At NPS18, Milwaukee introduced their new Stud tape measures with two dramatic demonstrations. In the first demonstration, the rep stepped on a competitor’s folded-over tape measure blade. This crimped the metal and caused the blade to break.
Then he performed the same stunt with a Milwaukee Stud tape. The blade just snapped back into shape and retracted into the tape measure without incident. It was an effective demo, and I added a video of the presentation below so you can see it for yourselves.
The new blade coating that allows this kind of abuse is called Exo360. It is a nylon coating that wraps around the entire blade (thus 360), and not just the front and back. This coating also makes the blade more abrasion resistant, which keeps the markings legible through more abuse.
The second demonstration was pre-recorded because they didn’t have a 60 foot drop available in the building, but they showed video of the Stud tape measure being dropped from 60 feet onto grass.
To survive drops like this Milwaukee says the tape has a “fully reinforced frame and impact-resistant overmold.” The tape measures are actually rated to withstand an 80′ drop on “packed soil.”
Other features of the tape include a 10 foot standout, a finger stop for the blade, lanyard hole, and wire belt clip.
There are two models of the Milwaukee Stud tape measure that will be available September 2018: the 25 ft tape (48-22-9925) for $25 and the 16 ft tape (48-22-9916) for $20.
Available: Sept 2018
Price: $20 – $25
Here’s the presentation video from NPS18 that I mentioned before:
Right after I submitted this post for Stuart to publish, I received a box from Milwaukee containing two 25′ Stud tape measures, so I thought I’d add an addendum to the post with my first impressions.
The first thing I noticed when I pulled out the blade was the weird noise it makes — almost like rubbing your fingernails over corduroy. This is most likely due the the nylon coating on the blade and the diamond pattern shown below.
The second thing I noticed was how smooth the blade lock engages. On many tapes I’ve used, the blade lock moves easily then gets harder to push as it begins to lock the tape. The Stud blade lock starts out with a slightly higher resistance and continues at that resistance until it stops. It is a minor thing, but it is obviously engineered to be that way.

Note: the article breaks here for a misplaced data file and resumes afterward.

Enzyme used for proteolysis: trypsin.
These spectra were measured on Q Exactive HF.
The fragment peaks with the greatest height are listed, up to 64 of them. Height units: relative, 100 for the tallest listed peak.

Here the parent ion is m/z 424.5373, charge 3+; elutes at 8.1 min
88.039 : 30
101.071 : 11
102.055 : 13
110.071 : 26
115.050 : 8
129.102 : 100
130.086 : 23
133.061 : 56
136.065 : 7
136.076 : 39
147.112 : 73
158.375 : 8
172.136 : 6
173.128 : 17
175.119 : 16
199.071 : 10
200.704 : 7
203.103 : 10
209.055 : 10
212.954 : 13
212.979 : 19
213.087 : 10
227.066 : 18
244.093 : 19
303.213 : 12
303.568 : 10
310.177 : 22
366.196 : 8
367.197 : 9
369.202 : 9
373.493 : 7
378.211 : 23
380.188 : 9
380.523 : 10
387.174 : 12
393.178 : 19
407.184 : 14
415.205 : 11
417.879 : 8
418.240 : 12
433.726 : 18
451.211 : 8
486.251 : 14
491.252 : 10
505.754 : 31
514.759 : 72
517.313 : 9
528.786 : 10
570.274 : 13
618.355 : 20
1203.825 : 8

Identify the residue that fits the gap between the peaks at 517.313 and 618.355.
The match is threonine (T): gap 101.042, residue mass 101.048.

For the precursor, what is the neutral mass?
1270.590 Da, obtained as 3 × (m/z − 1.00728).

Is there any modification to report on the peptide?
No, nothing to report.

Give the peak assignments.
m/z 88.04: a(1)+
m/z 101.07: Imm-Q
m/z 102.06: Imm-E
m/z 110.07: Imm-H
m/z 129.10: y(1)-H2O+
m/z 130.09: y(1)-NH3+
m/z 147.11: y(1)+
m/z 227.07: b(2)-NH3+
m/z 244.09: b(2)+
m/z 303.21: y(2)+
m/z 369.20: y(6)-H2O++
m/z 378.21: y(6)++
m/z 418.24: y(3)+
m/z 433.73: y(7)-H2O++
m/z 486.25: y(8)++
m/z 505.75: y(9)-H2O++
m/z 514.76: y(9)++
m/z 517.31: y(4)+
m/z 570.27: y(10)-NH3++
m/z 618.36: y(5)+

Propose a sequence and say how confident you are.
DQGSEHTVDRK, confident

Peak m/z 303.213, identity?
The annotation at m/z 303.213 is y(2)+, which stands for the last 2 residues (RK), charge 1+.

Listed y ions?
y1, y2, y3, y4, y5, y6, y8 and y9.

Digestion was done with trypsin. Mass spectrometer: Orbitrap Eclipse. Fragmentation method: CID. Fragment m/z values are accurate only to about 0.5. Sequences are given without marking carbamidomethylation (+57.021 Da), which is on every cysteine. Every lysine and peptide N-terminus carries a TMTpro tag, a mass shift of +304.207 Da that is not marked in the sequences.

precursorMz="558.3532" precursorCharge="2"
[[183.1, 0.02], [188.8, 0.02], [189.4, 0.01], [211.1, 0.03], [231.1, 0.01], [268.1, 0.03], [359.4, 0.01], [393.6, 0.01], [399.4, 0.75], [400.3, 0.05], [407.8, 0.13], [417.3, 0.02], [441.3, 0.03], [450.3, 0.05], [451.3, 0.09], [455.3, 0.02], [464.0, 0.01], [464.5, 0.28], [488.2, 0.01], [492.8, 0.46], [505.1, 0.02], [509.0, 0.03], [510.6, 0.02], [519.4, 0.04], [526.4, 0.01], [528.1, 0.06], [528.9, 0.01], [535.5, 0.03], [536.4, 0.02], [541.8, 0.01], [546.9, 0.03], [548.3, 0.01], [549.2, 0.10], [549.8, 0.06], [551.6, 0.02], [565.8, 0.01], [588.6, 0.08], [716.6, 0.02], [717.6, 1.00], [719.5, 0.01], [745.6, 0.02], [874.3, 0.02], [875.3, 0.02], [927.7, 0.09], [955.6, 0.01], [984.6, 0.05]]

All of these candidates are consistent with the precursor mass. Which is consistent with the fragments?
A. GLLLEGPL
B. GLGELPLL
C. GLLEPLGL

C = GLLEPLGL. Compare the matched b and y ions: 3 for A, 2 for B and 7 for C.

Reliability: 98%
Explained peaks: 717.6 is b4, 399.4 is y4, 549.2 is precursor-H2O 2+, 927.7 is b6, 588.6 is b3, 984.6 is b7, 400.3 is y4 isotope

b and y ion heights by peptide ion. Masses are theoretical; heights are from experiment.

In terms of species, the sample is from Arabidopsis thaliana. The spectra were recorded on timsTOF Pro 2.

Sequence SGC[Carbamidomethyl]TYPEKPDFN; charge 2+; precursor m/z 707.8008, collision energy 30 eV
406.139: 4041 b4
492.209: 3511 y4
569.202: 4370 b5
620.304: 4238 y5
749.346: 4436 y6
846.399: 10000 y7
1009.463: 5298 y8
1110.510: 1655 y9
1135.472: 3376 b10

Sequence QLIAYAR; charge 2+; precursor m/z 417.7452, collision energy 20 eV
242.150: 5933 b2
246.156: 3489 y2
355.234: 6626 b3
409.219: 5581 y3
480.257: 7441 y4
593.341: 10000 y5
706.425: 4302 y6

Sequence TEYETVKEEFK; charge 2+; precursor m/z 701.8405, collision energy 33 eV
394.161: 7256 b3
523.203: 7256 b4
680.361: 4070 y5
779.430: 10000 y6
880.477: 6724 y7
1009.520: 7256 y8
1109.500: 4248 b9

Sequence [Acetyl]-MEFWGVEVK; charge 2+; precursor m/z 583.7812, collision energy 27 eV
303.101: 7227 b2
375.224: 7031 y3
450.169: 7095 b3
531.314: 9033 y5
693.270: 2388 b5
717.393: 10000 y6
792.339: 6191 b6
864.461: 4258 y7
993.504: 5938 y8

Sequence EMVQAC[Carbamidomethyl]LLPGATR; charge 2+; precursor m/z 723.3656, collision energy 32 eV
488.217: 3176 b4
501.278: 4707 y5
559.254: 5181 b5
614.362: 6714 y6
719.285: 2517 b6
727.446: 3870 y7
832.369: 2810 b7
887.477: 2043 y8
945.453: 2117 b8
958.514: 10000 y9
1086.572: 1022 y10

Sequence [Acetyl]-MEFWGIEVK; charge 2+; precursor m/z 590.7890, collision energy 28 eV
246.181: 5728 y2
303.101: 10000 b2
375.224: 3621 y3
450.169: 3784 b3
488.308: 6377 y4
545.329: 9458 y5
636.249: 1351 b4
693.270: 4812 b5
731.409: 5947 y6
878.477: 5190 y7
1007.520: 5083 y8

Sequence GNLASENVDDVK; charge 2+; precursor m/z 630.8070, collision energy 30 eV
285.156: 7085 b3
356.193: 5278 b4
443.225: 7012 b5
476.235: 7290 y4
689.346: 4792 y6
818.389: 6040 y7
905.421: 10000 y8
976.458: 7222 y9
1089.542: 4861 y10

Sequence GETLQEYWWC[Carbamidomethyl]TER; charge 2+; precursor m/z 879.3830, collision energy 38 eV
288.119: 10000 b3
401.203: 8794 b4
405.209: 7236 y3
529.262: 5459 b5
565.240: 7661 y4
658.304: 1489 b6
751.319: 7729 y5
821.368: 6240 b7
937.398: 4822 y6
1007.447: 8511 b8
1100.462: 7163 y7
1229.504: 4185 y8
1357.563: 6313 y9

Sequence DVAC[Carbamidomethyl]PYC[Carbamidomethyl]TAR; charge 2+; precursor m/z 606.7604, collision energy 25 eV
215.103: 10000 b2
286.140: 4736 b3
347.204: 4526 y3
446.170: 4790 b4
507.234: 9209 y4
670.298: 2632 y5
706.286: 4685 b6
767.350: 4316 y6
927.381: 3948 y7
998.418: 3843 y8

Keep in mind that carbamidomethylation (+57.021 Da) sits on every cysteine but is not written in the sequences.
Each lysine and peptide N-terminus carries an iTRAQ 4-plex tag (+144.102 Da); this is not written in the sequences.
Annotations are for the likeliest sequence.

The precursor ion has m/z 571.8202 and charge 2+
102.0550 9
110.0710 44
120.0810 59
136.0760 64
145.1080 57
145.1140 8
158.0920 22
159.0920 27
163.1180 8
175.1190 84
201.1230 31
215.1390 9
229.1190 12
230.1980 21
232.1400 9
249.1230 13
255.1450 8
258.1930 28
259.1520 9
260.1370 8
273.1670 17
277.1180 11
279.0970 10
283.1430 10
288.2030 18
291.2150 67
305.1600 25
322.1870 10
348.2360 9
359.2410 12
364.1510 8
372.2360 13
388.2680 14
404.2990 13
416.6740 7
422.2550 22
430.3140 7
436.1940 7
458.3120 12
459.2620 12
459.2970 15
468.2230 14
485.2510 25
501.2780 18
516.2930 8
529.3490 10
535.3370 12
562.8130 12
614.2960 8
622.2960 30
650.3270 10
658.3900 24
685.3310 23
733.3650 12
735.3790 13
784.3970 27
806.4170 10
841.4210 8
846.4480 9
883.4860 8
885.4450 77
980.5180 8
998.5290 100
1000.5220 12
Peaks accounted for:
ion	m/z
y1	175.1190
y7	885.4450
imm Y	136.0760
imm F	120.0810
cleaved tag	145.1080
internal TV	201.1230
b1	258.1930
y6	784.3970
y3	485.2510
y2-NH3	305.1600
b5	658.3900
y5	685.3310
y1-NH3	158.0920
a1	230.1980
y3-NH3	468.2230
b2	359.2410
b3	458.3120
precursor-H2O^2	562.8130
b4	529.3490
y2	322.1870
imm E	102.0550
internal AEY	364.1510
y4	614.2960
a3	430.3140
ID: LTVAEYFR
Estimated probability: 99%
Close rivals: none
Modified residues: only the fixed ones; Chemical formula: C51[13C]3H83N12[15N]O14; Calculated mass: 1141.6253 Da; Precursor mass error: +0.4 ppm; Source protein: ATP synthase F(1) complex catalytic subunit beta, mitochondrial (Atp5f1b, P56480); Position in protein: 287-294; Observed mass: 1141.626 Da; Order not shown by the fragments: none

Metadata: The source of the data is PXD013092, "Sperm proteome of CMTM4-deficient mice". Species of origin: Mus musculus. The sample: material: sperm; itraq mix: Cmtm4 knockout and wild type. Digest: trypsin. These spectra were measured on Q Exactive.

The third thing I noticed was a little troubling at first and still confuses me after using the tape a bit. If you hold the tape measure level and pull the blade out past 4′, the blade won’t retract. I’m used to this happening with some other tapes, but it usually doesn’t happen until the blade is extended much further.
I just tested a bunch of other tapes I own and the only other tape measure that behaves similarly to this is the Milwaukee 25ft Magnetic tape measure. It seems to have a similar coating and also has the same corduroy rubbing sound when you extend it.
At this point I’m guessing that the diamond pattern nylon coating on the Stud tape measure creates enough friction against the mouth of the tape to overcome the force of the retraction spring much earlier than other tape measures.
With over 4′ of the blade extended, it stays put without the engaging the finger or blade lock, until you point the tape measure downward to reduce the friction of the blade against the mouth. Then the blade will start retracting. Both of the Stud tape measures I received behave this way.
Again, I’m not sure if this lack of retraction with so little of the blade extended is a feature, a consequence of the design, or an oversight. I can see that under some circumstances this could be handy, and in others frustrating.
The tape itself is pretty fat, despite only having a 1″ wide blade. It feels a little large in my hand, like I’m a kid again playing with one of my dad’s tools, but it is still functional.
Original First Thoughts
While the first demonstration was effective because it was in person, the video of dropping the tape wasn’t as convincing. We we basically had to take their word that the tape survived and operated properly.
And while I can understand that it is certainly possible to drop a tape measure from 60 to 80 feet while framing or working on a commercial site, what are the chances it is going to land on “packed earth.”
If the tape measure is really that tough, I think a more realistic test would be dropping it onto concrete or plywood from a 16 foot ladder. I think the expectation is that if you drop your tape from 60 feet, you’ll be buying a new tape, whereas if you drop it off a ladder, you should be able to pick it up and use it again.
The 10 foot standout seems underwhelming for a tape of this class. I wonder if they had to sacrifice stiffness for tear resistance.